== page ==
Ever noticed floaty bits in your gin, or that the colour of your bright rhubarb gin has faded while sitting in your drinks cabinet? Maybe you noticed your gin and tonic was a bit cloudy? Here we explore the quirky bits (and bits quite literally!) that add character to Washhouse gin.

We truly believe that the handmade nature of our gin, is what gives it so much character. It’s a labour of love, that means we hand peel hundreds of kilos of fruits, why we let our gin sit a bit longer to rest before bottling, and why we do everything we can to extract all the aromas and flavour goodness out of our botanicals, in favour of looking ‘good’ on shelf.


We distil every batch on our property, at our home in Waitoki. If you ever wondered if it could be done on a super small scale – this is it! What used to be the laundry and garage, is now converted into a working distillery.

Our gin is small-batch distilled in a handmade copper pot still with the capacity to produce around 150 litres per batch.  He’s not so shiny anymore, well-worn in, and in places, bandaged back together – but a real workhorse.

To this day our still remains unnamed, which is surprising, since we spend so much time together.  It’s around 40 hours work to produce one batch of Washhouse Gin.  Unlike wine or barrel aged spirits (your whiskies and rums for example) which can take many months to mature, our original Washhouse Gin takes just under a few weeks to prepare to tasting stage (our barrel aged variety however takes three months, as we leave it to rest in oak chardonnay barrels from a local winery down the road from us).

Dad gets up at the crack of dawn to start distilling. Given the temperature is controlled with only a naked flame, and a home-made electronic temperature sensor made by our good neighbour, we only distil when the weather is right to ensure an even temperature.

During distillation, some of our botanicals are carefully placed within a gin basket incorporated in the still, while a select few are steeped within the spirit itself in a handmade botanical bag. This enables the different flavours and aromas to be captured at different stages of the run and all contribute to the unique flavour of Washhouse Gin.  To further extract as much flavour (and often colour) from our botanicals as possible, we also steep fresh fruits and peels in the spirit at the end of the run, for example our Fresh Rhubarb Gin.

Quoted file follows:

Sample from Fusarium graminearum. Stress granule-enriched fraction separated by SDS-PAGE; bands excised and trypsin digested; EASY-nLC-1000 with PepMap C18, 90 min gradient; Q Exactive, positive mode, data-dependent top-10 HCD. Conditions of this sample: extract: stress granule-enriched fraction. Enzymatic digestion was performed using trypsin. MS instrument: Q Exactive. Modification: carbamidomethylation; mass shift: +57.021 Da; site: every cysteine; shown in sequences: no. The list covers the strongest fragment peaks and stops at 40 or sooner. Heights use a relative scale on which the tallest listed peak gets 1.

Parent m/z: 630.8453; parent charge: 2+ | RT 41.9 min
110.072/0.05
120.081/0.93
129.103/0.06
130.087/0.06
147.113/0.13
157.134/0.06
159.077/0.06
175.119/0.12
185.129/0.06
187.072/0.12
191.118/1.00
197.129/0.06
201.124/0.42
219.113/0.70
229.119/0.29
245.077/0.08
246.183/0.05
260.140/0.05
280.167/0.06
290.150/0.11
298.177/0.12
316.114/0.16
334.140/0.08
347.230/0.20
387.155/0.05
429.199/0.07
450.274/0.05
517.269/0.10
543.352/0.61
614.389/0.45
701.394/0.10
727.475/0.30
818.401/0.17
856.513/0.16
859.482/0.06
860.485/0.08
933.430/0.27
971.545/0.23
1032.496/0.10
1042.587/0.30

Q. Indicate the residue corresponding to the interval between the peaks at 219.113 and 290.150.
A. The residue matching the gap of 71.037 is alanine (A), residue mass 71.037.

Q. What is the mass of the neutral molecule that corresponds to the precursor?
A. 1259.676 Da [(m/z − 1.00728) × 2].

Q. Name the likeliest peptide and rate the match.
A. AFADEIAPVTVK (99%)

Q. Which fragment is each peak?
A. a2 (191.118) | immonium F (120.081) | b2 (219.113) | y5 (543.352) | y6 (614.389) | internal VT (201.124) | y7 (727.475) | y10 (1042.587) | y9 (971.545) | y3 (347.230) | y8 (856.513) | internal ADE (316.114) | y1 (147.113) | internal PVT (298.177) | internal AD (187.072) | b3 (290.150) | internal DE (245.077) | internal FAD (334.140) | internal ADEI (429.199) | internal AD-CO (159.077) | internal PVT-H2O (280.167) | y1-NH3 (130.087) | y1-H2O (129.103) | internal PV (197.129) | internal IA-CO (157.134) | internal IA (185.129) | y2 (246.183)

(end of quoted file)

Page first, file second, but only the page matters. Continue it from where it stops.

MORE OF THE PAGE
We only capture part of the total run, collecting or ‘taking cuts’, to ensure only the tastiest of the distillate is used in our final bottling (any spirit that doesn’t make the cut, so to speak, is re-distilled back down to a neutral (flavourless) spirit and used again.

Finally, we dilute the collected spirit down to an ABV of 43%. This is done over a few days before it is left to rest for up to a week before its then all hands on deck to bottle, hand seal, label and write batch information on each bottle.

Bottling days are family days, with the neighbours. We spend until early afternoon bottling (and, lets face it – us kids giving dad HEAPS, because it’s so easy) and then mum cooks up a feast for us all to enjoy. We always have our neighbour Shaune write on the bottles, because her writing is so much nicer than anybody else’s. Bob is banned from melting tamper sleeves (there were a few singed hairs and tampers sleeves melted to other objects), and Caine has a running telly for the highest amount of gin spilt.


In addition to the traditional botanicals of juniper, coriander and angelic root, the standout flavours in our gin are from the addition of NZ native botanicals horopito and kawakawa and the use of fresh and locally grown fruits. All our fruits are grown locally in NZ and harvested fresh. Our Navel Orange and Grapefruit is grown in Hawkes Bay, our Rhubarb in South Auckland and Lemons from our own garden.

We often add to this, picked fruits from the local community (and the neighbours!) and use waste fruit when available.

We always harvest our fruits fresh in season then hand-peel, remove the pith, dehydrate and freeze at their peak freshness. In addition to dehydrated fruits, we also use fresh fruits to steep, such as in our triple citrus and rhubarb gin recipes.

You may notice that your gin can seem cloudy if left on ice for long periods or stored in your fridge or freezer. This is due to the high levels of aromatic oils and flavourings transferring through the distillation process and is completely normal for a bold citrus gin as ours. Of course we could have opted for a lighter style or filtration system, to reduce the cloudiness. We have however chosen to distil a gin that retains all of the flavours from our botanical bill and are happy to take a bit of cloudiness for flavour any day!


When using natural and fresh ingredients, as well as a very manual process – the organic nature of this means that nature charts its own course – so there’s a lot we can’t control.

The bright pink colour in our rhubarb gin is the result of peeling and steeping red rhubarb skins in the spirit after distillation. As we’ve used only natural colourings, the nature of fruit as it is exposed to light and oxygen is that it will fade over time. It doesn’t affect the taste, but we do recommend you store your gin in a cool, dark place to prolong the colour. We also recommend storing all of our gins in under 25 degrees.


There are different ways that spirits can be filtered or polished, however given we want to retain as much of the flavour extracted from the still as we can, we do not use chemical filtration, which would otherwise remove those bold juicy citrus flavours.

Because we use fresh fruits for flavouring and colouring, as well as a mechanical filtration system, you may find tiny botanical particles in your gin that have made their way through our 3-way filter system. This is normal and you will find these particles can settle at the bottom of your bottle. All you need to do is shake it before you enjoy!